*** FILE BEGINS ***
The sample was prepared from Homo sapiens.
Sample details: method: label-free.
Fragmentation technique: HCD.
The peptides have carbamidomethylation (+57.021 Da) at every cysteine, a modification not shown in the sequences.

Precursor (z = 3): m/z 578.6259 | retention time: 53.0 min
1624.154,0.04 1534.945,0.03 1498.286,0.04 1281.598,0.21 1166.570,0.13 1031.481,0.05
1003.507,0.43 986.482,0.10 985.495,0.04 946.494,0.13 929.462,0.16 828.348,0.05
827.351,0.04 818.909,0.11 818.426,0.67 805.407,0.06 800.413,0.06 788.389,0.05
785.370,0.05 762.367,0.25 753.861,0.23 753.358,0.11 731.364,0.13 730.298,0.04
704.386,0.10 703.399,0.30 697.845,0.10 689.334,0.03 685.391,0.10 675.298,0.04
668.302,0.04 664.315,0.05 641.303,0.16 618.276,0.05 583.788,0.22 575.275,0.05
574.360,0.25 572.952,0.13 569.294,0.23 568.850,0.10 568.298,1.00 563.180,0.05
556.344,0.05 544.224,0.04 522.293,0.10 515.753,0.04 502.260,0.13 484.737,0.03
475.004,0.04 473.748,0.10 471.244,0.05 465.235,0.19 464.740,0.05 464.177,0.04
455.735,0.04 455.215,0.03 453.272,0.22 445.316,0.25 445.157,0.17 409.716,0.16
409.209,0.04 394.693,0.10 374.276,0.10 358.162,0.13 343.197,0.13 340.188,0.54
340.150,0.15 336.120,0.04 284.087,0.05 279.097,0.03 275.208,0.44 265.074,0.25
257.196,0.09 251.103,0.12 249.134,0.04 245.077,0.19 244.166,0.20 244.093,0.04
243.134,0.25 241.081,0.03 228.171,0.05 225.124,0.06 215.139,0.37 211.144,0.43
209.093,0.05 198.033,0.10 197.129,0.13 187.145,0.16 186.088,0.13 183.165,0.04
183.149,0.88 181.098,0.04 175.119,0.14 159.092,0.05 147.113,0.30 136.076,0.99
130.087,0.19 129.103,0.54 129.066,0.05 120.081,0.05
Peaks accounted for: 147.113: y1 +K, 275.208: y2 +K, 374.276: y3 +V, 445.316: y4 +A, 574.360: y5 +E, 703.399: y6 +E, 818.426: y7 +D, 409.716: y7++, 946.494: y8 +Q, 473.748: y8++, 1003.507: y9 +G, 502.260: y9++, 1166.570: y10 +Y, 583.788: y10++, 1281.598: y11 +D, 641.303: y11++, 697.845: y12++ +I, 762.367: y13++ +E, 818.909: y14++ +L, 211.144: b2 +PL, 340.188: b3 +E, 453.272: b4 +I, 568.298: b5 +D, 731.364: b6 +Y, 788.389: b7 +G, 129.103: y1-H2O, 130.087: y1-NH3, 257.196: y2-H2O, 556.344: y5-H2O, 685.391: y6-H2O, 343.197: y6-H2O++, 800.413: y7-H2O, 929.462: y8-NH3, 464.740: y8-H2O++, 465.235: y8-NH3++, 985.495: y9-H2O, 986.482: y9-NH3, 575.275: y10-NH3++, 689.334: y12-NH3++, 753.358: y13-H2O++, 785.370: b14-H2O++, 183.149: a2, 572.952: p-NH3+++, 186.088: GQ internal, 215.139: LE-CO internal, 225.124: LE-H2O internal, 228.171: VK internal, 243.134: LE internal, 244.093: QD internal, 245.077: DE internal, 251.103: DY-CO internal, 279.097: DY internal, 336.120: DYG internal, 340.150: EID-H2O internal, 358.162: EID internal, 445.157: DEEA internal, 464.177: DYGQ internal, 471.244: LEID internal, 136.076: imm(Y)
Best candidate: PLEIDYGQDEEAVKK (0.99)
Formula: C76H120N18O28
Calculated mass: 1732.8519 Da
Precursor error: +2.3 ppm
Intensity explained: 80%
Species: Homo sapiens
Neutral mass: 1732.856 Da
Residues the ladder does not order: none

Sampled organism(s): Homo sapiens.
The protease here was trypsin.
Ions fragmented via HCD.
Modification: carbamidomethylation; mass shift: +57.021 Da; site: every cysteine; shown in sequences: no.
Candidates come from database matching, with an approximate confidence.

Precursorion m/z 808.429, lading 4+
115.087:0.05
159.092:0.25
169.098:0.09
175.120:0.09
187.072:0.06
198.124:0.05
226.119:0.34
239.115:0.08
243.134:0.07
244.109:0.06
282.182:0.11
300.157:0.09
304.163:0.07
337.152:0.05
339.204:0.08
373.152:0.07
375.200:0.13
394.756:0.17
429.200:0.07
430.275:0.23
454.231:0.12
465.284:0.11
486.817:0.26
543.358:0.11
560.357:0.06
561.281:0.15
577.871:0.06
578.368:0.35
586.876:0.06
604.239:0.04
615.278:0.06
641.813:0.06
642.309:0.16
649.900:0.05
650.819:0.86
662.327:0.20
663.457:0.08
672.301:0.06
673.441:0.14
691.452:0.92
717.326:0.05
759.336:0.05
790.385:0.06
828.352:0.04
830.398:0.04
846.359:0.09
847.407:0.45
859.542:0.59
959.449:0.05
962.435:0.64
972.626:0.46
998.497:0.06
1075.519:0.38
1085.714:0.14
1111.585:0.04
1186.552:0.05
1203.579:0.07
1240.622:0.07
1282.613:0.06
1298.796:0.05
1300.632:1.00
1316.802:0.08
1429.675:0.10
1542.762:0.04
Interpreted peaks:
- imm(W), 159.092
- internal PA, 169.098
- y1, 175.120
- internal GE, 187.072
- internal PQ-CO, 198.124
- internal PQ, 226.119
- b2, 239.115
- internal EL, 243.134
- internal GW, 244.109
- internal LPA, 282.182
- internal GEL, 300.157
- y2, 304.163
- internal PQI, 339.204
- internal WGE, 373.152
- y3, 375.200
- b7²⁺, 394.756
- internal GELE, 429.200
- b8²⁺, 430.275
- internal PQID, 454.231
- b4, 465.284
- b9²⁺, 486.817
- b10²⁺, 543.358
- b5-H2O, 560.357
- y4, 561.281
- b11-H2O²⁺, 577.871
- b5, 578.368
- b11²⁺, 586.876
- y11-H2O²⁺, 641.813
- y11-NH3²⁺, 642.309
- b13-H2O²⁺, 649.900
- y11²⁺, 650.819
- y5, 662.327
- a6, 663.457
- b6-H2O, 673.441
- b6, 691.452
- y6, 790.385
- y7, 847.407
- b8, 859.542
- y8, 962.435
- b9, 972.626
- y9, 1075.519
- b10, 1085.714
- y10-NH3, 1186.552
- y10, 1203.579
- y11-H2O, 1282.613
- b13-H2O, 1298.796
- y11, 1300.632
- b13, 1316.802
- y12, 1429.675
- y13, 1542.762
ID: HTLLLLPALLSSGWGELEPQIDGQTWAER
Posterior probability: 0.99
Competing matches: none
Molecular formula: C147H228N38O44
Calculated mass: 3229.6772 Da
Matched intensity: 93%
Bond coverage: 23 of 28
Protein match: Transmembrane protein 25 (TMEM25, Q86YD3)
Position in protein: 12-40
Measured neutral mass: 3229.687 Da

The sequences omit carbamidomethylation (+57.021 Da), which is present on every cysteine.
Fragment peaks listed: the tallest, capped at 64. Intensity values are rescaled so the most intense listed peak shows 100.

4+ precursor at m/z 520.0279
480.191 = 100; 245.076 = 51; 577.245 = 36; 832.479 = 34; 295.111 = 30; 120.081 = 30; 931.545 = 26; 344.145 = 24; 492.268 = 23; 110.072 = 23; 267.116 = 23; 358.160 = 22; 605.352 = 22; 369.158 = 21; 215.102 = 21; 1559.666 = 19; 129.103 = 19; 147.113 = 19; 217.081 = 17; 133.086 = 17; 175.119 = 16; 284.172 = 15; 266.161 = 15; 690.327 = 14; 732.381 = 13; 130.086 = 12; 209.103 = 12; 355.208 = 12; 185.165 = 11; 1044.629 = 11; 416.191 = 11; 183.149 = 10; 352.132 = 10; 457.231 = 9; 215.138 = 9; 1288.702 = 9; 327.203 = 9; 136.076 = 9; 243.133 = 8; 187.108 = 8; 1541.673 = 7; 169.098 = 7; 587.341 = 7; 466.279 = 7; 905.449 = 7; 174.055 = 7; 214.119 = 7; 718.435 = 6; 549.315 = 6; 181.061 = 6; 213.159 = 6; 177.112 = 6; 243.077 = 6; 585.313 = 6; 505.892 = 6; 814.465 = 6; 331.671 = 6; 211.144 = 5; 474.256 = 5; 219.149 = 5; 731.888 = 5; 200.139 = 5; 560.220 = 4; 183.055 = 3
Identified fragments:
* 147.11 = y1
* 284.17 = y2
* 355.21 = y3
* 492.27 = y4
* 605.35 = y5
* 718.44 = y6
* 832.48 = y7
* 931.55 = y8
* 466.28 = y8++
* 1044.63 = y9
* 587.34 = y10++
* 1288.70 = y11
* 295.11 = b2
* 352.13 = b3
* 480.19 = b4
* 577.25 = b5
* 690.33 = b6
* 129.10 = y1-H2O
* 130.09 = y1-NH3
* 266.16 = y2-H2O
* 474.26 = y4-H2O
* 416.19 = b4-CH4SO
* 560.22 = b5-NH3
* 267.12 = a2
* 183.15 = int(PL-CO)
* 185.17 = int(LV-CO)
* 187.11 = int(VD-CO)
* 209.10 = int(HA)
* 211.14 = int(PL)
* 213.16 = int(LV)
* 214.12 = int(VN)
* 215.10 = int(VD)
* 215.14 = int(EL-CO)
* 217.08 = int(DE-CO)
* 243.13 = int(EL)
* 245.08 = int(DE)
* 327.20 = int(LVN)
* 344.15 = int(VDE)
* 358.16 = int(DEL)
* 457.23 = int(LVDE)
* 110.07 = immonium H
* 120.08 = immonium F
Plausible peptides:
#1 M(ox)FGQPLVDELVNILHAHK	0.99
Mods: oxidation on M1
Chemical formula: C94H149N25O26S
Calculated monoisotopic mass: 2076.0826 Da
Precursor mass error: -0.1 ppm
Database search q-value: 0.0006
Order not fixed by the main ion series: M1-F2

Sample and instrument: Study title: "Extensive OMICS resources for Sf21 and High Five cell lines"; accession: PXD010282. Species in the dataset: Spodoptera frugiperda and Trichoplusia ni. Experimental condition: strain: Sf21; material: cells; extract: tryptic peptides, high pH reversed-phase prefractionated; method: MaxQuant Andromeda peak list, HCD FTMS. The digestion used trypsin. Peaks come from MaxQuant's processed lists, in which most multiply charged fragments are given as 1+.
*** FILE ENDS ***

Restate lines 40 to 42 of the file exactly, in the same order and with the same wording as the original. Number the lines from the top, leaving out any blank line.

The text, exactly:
169.098:0.09
175.120:0.09
187.072:0.06